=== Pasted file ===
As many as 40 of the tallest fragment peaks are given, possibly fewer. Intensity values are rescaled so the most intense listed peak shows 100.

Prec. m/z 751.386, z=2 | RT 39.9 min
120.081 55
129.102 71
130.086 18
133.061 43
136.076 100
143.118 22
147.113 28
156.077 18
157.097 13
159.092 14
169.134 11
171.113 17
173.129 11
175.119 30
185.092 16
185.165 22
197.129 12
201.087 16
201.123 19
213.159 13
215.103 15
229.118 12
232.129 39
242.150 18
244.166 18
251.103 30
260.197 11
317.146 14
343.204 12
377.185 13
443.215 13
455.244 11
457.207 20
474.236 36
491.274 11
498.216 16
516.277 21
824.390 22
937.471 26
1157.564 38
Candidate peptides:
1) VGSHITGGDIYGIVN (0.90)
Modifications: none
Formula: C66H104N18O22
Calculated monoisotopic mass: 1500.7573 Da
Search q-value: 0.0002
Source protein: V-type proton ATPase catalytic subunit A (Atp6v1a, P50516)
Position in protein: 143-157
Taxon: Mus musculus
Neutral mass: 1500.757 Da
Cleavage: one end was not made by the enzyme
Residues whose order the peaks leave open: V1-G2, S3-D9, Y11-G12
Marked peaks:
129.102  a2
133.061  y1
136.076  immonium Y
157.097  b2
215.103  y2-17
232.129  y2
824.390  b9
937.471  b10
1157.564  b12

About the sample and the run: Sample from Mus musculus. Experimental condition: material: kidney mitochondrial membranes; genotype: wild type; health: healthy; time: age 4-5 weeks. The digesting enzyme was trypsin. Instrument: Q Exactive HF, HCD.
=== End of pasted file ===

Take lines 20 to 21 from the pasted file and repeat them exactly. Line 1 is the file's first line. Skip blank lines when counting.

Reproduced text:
201.087 16
201.123 19